By Chris Michaud
NEW YORK (Reuters) - Veteran actor and frequent host Alec Baldwin returned to "Saturday Night Live" on Saturday, debuting his new gig playing a scowling, blustering Donald Trump, the Republican nominee for U.S. president.
The late night NBC comedy show, kicking off its 42nd season, opened with an extended sketch featuring Baldwin as Trump facing off with a calculating, cunning and smug Hillary Clinton, with Kate McKinnon reprising her turn as the Democratic nominee.
- Labrador retriever fetches top U.S. dog breed honor for record 28th year7 Pictures
- Oscars 2019: Red carpet looks and full list of winners36 Pictures
Much of the routine was lifted from the opponents' Monday debate, including references to talk show host and Trump nemesis Rosie O'Donnell, and vocal Trump backer, Fox News' Sean Hannity.
Baldwin began his Trump routine promising "I'm going to be so good tonight," before issuing a perfunctory response on jobs and economics.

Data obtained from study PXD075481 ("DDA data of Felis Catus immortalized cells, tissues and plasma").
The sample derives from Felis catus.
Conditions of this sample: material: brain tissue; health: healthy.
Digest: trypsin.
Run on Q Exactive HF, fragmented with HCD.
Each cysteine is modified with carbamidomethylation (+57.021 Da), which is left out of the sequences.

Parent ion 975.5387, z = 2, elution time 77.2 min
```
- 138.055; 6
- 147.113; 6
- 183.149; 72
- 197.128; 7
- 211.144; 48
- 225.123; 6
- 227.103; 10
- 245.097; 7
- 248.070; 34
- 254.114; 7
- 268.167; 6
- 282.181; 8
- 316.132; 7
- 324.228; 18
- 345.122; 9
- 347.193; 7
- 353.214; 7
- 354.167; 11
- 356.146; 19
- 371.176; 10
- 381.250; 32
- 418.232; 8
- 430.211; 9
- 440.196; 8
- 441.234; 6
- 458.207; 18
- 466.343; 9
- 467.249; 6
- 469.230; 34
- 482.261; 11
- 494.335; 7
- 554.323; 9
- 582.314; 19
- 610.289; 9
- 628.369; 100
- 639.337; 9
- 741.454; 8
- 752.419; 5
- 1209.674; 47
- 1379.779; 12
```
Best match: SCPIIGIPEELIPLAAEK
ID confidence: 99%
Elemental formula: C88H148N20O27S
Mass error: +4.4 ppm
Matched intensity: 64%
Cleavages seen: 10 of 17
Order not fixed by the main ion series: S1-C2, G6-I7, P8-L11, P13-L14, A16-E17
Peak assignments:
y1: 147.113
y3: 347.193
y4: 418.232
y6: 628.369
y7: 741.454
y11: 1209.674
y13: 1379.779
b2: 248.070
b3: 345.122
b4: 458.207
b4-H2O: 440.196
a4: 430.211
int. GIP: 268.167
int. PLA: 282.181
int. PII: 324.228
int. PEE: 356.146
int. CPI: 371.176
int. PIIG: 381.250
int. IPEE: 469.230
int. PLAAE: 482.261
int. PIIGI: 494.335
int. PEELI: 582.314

"End of story, I won the debate, I stayed calm just like I promised, and it, is, over. Goodnight," he proclaimed before walking away.
Told by the moderator there were still 88 minutes left, "Trump" responded, "My microphone is broken," adding "She broke it. With Obama."
Asked what she thought of Trump's rambling discourse, a smirking McKinnon-as-Clinton replied "I think I'm going to be president." The audience for the live show applauded wildly.
After a few more minutes of Baldwin-as-Trump's increasingly bizarre remarks, a swaggering Clinton asks "Can America vote right now?" Later, fighting tears, she explained, "This is going so well. It's going exactly how I always dreamed."
The show's writers made sure to take shots at the Democrat as well, including her referencing beauty queen Alicia Machado as "a political prop that I almost forgot to mention".
In her closing statement, Clinton said "Listen America, I get it, you hate me." She then threatened that "If you don't elect me, I will continue to run for president until the day I die."
Baldwin, who has hosted Saturday Night Live more than anyone in its storied history, will be back as Trump until the November election, likely providing a ratings spike for the show that has mined U.S. elections and politics for comic fodder since 1975.
Trump himself appeared on the show as host in November 2015, when he was campaigning to win the Republican nomination.
(Reporting by Chris Michaud; Editing by Richard Borsuk)